If ever there was a compelling case for RBI to cut rates, it is today with CPI and WPI month on month inflation below 5 per cent for last six months.
The economists have a consensus — there will be no rate cut today. The question remains: How much of this forecast is based on herd mentality, and how much is based on data that the RBI must consider before making interest rate policy?
The most important variable determining the present RBI stance on interest rates is inflation as measured by the consumer price index (CPI). In its last policy statement (in June), Governor Raghuram Rajan stated: “If disinflation, adjusting for base effect, is faster than currently anticipated, it will provide headroom for an easing of the policy stance.” Translated into English, what the doctor said was that if there is a decline in the rate of inflation, and this decline is not due to seasonal factors and not due to abnormally low inflation in a comparison month last year (base effect), then the RBI will have a valid basis (headroom) for an easing of monetary policy.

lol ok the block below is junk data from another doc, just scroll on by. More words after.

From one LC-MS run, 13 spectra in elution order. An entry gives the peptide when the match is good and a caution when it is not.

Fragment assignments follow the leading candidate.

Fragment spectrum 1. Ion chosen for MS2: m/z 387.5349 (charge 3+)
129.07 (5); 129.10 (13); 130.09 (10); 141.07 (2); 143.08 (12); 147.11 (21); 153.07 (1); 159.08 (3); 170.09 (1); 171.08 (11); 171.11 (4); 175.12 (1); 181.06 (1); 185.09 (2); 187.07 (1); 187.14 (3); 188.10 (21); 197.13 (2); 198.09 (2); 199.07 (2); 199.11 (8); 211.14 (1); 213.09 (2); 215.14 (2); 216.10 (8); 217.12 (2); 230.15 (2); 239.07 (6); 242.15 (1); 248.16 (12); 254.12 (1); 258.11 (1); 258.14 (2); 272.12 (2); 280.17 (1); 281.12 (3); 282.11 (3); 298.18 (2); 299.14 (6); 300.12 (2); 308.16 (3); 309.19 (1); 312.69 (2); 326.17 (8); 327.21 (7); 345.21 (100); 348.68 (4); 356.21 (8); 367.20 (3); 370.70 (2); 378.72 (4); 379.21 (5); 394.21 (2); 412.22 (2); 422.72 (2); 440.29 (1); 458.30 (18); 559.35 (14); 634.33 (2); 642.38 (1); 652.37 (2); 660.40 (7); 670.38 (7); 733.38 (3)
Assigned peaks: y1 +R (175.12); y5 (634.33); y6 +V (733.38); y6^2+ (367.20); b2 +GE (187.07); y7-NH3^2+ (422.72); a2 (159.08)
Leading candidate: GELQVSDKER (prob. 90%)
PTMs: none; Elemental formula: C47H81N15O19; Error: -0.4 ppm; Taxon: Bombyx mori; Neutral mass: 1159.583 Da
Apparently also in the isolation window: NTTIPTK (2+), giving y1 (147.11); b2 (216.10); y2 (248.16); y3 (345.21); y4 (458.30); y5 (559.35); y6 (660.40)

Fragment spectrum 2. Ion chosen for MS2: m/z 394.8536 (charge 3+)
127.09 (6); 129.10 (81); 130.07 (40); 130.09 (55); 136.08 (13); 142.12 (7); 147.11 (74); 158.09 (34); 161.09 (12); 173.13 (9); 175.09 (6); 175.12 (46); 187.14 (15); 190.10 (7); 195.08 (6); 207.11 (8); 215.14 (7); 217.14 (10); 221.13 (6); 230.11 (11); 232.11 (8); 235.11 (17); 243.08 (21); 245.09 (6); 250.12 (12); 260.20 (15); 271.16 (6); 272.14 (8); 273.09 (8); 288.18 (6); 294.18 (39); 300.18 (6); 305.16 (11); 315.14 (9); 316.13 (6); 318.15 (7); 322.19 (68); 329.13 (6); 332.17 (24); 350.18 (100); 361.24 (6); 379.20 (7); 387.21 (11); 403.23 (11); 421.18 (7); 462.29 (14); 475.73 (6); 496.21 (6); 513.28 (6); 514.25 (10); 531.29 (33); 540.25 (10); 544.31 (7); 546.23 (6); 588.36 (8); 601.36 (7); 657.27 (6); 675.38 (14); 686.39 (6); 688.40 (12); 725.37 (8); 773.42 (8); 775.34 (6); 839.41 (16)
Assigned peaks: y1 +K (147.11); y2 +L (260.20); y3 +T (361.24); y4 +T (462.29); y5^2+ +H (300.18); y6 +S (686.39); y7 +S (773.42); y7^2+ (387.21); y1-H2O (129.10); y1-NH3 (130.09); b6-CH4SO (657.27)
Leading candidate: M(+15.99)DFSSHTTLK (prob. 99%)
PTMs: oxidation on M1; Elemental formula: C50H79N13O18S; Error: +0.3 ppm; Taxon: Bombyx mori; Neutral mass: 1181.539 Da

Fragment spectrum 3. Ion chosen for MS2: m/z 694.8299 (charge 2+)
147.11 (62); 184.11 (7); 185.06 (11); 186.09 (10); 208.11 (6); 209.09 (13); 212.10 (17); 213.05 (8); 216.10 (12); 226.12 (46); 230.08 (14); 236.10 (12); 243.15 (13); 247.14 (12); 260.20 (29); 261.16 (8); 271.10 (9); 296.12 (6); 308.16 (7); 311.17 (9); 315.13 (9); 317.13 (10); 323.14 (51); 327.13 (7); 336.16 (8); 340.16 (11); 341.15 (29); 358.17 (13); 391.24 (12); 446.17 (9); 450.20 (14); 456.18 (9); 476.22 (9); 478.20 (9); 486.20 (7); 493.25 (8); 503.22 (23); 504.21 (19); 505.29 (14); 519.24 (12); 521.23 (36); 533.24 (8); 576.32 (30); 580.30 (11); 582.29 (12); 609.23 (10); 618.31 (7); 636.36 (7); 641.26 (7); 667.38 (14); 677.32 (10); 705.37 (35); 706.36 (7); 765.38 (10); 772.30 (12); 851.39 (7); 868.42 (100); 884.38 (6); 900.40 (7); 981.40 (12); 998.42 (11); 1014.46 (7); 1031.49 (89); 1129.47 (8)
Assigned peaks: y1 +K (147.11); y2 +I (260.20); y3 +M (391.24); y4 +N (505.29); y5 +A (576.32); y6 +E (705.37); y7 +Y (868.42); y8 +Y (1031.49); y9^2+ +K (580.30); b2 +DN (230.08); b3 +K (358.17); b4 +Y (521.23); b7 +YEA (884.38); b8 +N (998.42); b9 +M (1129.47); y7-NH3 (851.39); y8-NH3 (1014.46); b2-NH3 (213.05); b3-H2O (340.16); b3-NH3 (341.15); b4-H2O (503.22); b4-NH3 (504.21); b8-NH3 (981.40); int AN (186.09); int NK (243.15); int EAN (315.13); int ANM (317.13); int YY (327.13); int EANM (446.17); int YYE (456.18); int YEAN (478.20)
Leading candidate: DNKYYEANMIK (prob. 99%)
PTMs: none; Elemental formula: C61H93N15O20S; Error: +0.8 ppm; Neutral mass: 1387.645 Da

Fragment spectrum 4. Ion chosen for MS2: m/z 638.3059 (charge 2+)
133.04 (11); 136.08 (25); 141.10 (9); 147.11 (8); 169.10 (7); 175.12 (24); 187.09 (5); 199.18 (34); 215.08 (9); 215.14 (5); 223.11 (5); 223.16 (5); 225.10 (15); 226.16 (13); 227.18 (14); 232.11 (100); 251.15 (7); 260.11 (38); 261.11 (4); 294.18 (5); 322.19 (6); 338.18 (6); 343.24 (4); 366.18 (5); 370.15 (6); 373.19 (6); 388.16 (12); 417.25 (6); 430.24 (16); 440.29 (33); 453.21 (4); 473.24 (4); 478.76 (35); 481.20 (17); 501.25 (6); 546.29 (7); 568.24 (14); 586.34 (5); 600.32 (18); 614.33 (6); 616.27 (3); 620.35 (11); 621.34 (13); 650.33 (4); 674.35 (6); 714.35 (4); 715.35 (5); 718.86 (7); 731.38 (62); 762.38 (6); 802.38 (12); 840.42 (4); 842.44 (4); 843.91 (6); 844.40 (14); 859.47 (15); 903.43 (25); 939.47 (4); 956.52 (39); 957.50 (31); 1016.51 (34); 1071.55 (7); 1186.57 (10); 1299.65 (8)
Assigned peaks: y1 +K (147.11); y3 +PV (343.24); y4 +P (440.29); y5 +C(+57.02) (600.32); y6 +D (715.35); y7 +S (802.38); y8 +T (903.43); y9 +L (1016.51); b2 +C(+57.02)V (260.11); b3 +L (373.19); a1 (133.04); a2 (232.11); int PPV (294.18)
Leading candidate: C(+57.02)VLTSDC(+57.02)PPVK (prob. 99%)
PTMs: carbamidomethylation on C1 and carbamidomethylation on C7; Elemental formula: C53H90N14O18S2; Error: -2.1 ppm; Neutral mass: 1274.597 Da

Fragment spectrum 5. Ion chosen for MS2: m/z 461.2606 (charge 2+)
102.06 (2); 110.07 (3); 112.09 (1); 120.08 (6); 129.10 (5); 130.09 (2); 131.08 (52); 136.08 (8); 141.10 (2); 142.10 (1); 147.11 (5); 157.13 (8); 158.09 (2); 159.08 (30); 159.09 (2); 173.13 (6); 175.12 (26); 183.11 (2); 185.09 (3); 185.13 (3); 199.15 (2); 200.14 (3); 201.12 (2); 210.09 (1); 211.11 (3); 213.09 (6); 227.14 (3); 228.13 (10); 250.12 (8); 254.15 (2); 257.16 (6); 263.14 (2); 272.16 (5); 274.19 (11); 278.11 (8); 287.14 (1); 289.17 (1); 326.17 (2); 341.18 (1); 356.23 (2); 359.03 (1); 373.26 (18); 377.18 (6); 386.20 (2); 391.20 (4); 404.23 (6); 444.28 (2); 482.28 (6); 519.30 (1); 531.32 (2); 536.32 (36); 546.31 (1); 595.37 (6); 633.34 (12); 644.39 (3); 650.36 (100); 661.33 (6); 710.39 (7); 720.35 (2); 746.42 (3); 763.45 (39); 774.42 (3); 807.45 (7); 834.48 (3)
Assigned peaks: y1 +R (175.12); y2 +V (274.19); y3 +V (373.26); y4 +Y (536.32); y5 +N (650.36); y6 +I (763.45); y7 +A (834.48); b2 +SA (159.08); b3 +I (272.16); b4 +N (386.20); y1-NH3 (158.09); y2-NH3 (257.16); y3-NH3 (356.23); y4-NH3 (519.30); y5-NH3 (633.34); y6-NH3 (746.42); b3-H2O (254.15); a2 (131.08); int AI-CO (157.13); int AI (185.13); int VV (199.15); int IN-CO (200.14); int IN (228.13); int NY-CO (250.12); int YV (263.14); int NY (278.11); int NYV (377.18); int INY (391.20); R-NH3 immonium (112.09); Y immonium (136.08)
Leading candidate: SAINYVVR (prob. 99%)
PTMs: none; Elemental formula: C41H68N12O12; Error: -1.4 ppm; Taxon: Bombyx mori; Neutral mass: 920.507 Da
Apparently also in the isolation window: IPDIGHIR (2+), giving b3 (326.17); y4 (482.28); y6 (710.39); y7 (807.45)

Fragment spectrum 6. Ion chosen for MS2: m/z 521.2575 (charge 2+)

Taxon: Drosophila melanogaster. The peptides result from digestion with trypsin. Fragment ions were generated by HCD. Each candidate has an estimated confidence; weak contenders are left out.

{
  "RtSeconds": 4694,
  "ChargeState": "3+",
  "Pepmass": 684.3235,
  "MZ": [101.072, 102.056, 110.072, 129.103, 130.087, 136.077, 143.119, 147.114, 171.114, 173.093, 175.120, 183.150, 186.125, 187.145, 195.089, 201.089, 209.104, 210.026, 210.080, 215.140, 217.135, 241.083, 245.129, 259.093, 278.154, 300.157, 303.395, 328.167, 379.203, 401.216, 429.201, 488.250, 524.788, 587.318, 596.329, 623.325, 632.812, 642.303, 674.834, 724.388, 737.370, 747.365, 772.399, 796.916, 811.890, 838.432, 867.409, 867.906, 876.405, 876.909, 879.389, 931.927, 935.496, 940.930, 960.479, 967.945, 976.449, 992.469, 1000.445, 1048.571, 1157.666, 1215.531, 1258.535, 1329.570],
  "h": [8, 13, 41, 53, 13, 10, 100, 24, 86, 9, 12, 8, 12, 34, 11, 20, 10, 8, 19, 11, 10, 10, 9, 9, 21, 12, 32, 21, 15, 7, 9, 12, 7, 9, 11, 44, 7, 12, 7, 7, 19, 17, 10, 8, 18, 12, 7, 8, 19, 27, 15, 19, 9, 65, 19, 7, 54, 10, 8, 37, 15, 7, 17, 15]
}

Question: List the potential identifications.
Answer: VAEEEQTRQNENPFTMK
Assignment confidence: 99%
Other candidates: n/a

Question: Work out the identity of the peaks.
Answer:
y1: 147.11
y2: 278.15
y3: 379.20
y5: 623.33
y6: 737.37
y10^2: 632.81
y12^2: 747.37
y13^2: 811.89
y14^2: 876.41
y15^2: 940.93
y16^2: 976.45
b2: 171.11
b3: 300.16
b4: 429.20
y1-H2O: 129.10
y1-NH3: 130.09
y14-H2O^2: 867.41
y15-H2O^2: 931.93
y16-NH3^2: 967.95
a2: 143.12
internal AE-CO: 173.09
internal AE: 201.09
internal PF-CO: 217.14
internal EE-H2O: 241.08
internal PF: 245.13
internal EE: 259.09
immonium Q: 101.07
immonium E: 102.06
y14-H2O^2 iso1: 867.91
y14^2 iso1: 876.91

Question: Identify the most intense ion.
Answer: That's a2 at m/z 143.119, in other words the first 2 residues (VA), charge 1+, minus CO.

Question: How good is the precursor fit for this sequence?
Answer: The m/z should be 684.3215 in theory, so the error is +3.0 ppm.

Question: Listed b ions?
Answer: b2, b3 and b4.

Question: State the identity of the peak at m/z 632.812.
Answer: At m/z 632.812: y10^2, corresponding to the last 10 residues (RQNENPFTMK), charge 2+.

Regarding the base effect. Last year, year-on-year CPI inflation March through June was 9.1 per cent, a value lower than the first six months average of 9.6 per cent (y-o-y figures not reported in table). Thus, the base effect goes the other way, that is, if inflation in 2014 is lower, it is because of structural factors and not due to seasonal biases.
The seasonal effect of inflation is best examined by the use of seasonal factors, a science considerably well developed in the West. Most policymakers in the world use seasonal factors in order to determine the course of structural variables like output and prices. For some unknown reason, the RBI has been allergic to the use of seasonal factors, though every sabziwallah, and therefore everybody, knows about the importance of seasonality in food prices. Indeed, that might be one important reason why monetary policy in India has not exactly been path-breaking. Given the new modern regime in Mumbai, it is hoped that sooner rather than later, seasonally adjusted data will be a standard feature of data dissemination and policy discussion.
The table reports month-on-month calculations on various inflation indices for the first six months of 2014 and the corresponding months in the preceding three years. For the CPI and the wholesale price index (WPI), only the rates of growth for non-seasonally adjusted data are reported; this is done to make the analysis continued…